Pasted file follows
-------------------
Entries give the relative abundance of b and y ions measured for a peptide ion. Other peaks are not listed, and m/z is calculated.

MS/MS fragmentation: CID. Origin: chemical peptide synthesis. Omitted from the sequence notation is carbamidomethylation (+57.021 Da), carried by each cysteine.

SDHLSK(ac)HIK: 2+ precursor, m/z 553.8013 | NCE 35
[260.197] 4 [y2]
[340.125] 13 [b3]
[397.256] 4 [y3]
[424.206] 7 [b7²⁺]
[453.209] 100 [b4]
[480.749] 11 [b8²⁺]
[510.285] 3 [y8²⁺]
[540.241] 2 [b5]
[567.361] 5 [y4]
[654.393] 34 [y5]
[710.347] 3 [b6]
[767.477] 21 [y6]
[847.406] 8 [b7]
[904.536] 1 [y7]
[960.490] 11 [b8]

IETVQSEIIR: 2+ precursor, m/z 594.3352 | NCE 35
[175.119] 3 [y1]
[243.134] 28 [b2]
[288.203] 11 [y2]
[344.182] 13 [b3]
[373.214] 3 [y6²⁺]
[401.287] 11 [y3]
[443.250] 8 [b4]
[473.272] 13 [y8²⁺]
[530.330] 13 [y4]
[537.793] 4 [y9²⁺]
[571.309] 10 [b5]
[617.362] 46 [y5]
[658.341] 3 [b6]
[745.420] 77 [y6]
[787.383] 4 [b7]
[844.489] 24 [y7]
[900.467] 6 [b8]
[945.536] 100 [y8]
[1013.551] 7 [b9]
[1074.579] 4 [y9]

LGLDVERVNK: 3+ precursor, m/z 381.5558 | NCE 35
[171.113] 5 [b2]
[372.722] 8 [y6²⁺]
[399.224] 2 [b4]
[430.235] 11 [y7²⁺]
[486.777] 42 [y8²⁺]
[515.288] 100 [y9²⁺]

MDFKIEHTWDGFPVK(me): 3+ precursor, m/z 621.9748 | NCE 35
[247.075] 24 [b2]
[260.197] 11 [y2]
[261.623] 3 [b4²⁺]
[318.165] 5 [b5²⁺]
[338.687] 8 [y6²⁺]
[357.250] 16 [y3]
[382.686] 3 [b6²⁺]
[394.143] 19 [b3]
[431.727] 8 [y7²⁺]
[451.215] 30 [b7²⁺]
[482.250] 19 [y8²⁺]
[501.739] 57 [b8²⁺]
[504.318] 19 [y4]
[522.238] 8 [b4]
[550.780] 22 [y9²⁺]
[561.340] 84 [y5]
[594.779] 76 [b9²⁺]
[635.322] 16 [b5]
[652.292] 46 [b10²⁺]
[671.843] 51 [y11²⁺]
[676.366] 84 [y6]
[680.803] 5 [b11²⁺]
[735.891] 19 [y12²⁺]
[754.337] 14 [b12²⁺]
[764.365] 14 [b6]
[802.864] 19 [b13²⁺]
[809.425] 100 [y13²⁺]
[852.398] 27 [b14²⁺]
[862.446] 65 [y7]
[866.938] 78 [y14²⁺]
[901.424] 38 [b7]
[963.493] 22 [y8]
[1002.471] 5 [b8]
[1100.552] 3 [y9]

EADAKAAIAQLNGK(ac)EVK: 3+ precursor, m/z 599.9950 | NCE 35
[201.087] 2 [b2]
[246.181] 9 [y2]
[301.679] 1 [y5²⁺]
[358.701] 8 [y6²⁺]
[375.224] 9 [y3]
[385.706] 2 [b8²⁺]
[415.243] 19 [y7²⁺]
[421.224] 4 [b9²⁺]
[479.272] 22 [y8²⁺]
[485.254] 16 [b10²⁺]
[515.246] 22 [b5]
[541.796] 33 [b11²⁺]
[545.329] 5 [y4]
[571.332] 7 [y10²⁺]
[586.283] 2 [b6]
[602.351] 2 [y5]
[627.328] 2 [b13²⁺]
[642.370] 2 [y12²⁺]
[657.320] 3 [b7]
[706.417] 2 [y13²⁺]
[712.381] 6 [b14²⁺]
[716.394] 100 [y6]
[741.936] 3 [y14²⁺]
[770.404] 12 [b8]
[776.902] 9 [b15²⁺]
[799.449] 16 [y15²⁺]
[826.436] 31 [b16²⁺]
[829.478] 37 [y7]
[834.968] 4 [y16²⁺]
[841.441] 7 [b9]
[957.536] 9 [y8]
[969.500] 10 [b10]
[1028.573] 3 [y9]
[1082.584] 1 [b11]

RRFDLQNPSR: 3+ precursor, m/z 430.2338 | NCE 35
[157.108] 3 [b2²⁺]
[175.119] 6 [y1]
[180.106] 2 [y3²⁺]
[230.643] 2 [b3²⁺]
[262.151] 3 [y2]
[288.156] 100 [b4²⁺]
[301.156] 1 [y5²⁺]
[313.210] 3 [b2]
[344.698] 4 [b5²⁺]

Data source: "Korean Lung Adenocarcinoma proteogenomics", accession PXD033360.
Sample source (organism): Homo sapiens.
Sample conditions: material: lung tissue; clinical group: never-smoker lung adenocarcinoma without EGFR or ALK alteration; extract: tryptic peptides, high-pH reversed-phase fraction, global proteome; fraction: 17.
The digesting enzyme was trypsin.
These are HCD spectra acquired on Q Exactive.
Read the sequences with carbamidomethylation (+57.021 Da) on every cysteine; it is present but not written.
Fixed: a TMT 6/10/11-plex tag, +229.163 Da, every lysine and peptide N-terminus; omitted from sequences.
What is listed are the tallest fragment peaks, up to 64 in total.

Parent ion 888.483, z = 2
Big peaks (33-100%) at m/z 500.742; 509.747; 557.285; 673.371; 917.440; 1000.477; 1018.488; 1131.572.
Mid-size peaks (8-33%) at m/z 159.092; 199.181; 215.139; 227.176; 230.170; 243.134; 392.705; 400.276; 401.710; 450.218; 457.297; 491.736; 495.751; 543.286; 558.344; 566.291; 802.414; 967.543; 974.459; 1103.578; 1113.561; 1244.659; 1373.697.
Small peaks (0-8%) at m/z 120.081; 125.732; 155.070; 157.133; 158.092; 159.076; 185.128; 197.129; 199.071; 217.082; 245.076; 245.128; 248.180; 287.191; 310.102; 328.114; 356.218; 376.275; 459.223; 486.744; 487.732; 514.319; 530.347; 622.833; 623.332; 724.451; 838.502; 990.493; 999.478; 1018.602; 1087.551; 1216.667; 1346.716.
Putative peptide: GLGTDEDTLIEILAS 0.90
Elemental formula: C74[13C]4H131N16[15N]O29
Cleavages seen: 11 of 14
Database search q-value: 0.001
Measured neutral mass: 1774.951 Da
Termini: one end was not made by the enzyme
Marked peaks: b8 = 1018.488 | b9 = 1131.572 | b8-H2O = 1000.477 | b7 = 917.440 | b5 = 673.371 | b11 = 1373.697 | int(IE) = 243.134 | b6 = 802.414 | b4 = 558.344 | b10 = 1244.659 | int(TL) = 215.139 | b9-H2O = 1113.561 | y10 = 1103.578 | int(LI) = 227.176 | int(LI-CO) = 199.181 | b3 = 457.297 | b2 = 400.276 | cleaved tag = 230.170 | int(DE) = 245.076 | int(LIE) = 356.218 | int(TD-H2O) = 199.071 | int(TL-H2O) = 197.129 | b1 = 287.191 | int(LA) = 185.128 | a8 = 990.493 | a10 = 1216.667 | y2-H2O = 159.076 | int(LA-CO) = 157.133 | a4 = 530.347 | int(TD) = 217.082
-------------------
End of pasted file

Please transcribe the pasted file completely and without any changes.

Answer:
Entries give the relative abundance of b and y ions measured for a peptide ion. Other peaks are not listed, and m/z is calculated.

MS/MS fragmentation: CID. Origin: chemical peptide synthesis. Omitted from the sequence notation is carbamidomethylation (+57.021 Da), carried by each cysteine.

SDHLSK(ac)HIK: 2+ precursor, m/z 553.8013 | NCE 35
[260.197] 4 [y2]
[340.125] 13 [b3]
[397.256] 4 [y3]
[424.206] 7 [b7²⁺]
[453.209] 100 [b4]
[480.749] 11 [b8²⁺]
[510.285] 3 [y8²⁺]
[540.241] 2 [b5]
[567.361] 5 [y4]
[654.393] 34 [y5]
[710.347] 3 [b6]
[767.477] 21 [y6]
[847.406] 8 [b7]
[904.536] 1 [y7]
[960.490] 11 [b8]

IETVQSEIIR: 2+ precursor, m/z 594.3352 | NCE 35
[175.119] 3 [y1]
[243.134] 28 [b2]
[288.203] 11 [y2]
[344.182] 13 [b3]
[373.214] 3 [y6²⁺]
[401.287] 11 [y3]
[443.250] 8 [b4]
[473.272] 13 [y8²⁺]
[530.330] 13 [y4]
[537.793] 4 [y9²⁺]
[571.309] 10 [b5]
[617.362] 46 [y5]
[658.341] 3 [b6]
[745.420] 77 [y6]
[787.383] 4 [b7]
[844.489] 24 [y7]
[900.467] 6 [b8]
[945.536] 100 [y8]
[1013.551] 7 [b9]
[1074.579] 4 [y9]

LGLDVERVNK: 3+ precursor, m/z 381.5558 | NCE 35
[171.113] 5 [b2]
[372.722] 8 [y6²⁺]
[399.224] 2 [b4]
[430.235] 11 [y7²⁺]
[486.777] 42 [y8²⁺]
[515.288] 100 [y9²⁺]

MDFKIEHTWDGFPVK(me): 3+ precursor, m/z 621.9748 | NCE 35
[247.075] 24 [b2]
[260.197] 11 [y2]
[261.623] 3 [b4²⁺]
[318.165] 5 [b5²⁺]
[338.687] 8 [y6²⁺]
[357.250] 16 [y3]
[382.686] 3 [b6²⁺]
[394.143] 19 [b3]
[431.727] 8 [y7²⁺]
[451.215] 30 [b7²⁺]
[482.250] 19 [y8²⁺]
[501.739] 57 [b8²⁺]
[504.318] 19 [y4]
[522.238] 8 [b4]
[550.780] 22 [y9²⁺]
[561.340] 84 [y5]
[594.779] 76 [b9²⁺]
[635.322] 16 [b5]
[652.292] 46 [b10²⁺]
[671.843] 51 [y11²⁺]
[676.366] 84 [y6]
[680.803] 5 [b11²⁺]
[735.891] 19 [y12²⁺]
[754.337] 14 [b12²⁺]
[764.365] 14 [b6]
[802.864] 19 [b13²⁺]
[809.425] 100 [y13²⁺]
[852.398] 27 [b14²⁺]
[862.446] 65 [y7]
[866.938] 78 [y14²⁺]
[901.424] 38 [b7]
[963.493] 22 [y8]
[1002.471] 5 [b8]
[1100.552] 3 [y9]

EADAKAAIAQLNGK(ac)EVK: 3+ precursor, m/z 599.9950 | NCE 35
[201.087] 2 [b2]
[246.181] 9 [y2]
[301.679] 1 [y5²⁺]
[358.701] 8 [y6²⁺]
[375.224] 9 [y3]
[385.706] 2 [b8²⁺]
[415.243] 19 [y7²⁺]
[421.224] 4 [b9²⁺]
[479.272] 22 [y8²⁺]
[485.254] 16 [b10²⁺]
[515.246] 22 [b5]
[541.796] 33 [b11²⁺]
[545.329] 5 [y4]
[571.332] 7 [y10²⁺]
[586.283] 2 [b6]
[602.351] 2 [y5]
[627.328] 2 [b13²⁺]
[642.370] 2 [y12²⁺]
[657.320] 3 [b7]
[706.417] 2 [y13²⁺]
[712.381] 6 [b14²⁺]
[716.394] 100 [y6]
[741.936] 3 [y14²⁺]
[770.404] 12 [b8]
[776.902] 9 [b15²⁺]
[799.449] 16 [y15²⁺]
[826.436] 31 [b16²⁺]
[829.478] 37 [y7]
[834.968] 4 [y16²⁺]
[841.441] 7 [b9]
[957.536] 9 [y8]
[969.500] 10 [b10]
[1028.573] 3 [y9]
[1082.584] 1 [b11]

RRFDLQNPSR: 3+ precursor, m/z 430.2338 | NCE 35
[157.108] 3 [b2²⁺]
[175.119] 6 [y1]
[180.106] 2 [y3²⁺]
[230.643] 2 [b3²⁺]
[262.151] 3 [y2]
[288.156] 100 [b4²⁺]
[301.156] 1 [y5²⁺]
[313.210] 3 [b2]
[344.698] 4 [b5²⁺]

Data source: "Korean Lung Adenocarcinoma proteogenomics", accession PXD033360.
Sample source (organism): Homo sapiens.
Sample conditions: material: lung tissue; clinical group: never-smoker lung adenocarcinoma without EGFR or ALK alteration; extract: tryptic peptides, high-pH reversed-phase fraction, global proteome; fraction: 17.
The digesting enzyme was trypsin.
These are HCD spectra acquired on Q Exactive.
Read the sequences with carbamidomethylation (+57.021 Da) on every cysteine; it is present but not written.
Fixed: a TMT 6/10/11-plex tag, +229.163 Da, every lysine and peptide N-terminus; omitted from sequences.
What is listed are the tallest fragment peaks, up to 64 in total.

Parent ion 888.483, z = 2
Big peaks (33-100%) at m/z 500.742; 509.747; 557.285; 673.371; 917.440; 1000.477; 1018.488; 1131.572.
Mid-size peaks (8-33%) at m/z 159.092; 199.181; 215.139; 227.176; 230.170; 243.134; 392.705; 400.276; 401.710; 450.218; 457.297; 491.736; 495.751; 543.286; 558.344; 566.291; 802.414; 967.543; 974.459; 1103.578; 1113.561; 1244.659; 1373.697.
Small peaks (0-8%) at m/z 120.081; 125.732; 155.070; 157.133; 158.092; 159.076; 185.128; 197.129; 199.071; 217.082; 245.076; 245.128; 248.180; 287.191; 310.102; 328.114; 356.218; 376.275; 459.223; 486.744; 487.732; 514.319; 530.347; 622.833; 623.332; 724.451; 838.502; 990.493; 999.478; 1018.602; 1087.551; 1216.667; 1346.716.
Putative peptide: GLGTDEDTLIEILAS 0.90
Elemental formula: C74[13C]4H131N16[15N]O29
Cleavages seen: 11 of 14
Database search q-value: 0.001
Measured neutral mass: 1774.951 Da
Termini: one end was not made by the enzyme
Marked peaks: b8 = 1018.488 | b9 = 1131.572 | b8-H2O = 1000.477 | b7 = 917.440 | b5 = 673.371 | b11 = 1373.697 | int(IE) = 243.134 | b6 = 802.414 | b4 = 558.344 | b10 = 1244.659 | int(TL) = 215.139 | b9-H2O = 1113.561 | y10 = 1103.578 | int(LI) = 227.176 | int(LI-CO) = 199.181 | b3 = 457.297 | b2 = 400.276 | cleaved tag = 230.170 | int(DE) = 245.076 | int(LIE) = 356.218 | int(TD-H2O) = 199.071 | int(TL-H2O) = 197.129 | b1 = 287.191 | int(LA) = 185.128 | a8 = 990.493 | a10 = 1216.667 | y2-H2O = 159.076 | int(LA-CO) = 157.133 | a4 = 530.347 | int(TD) = 217.082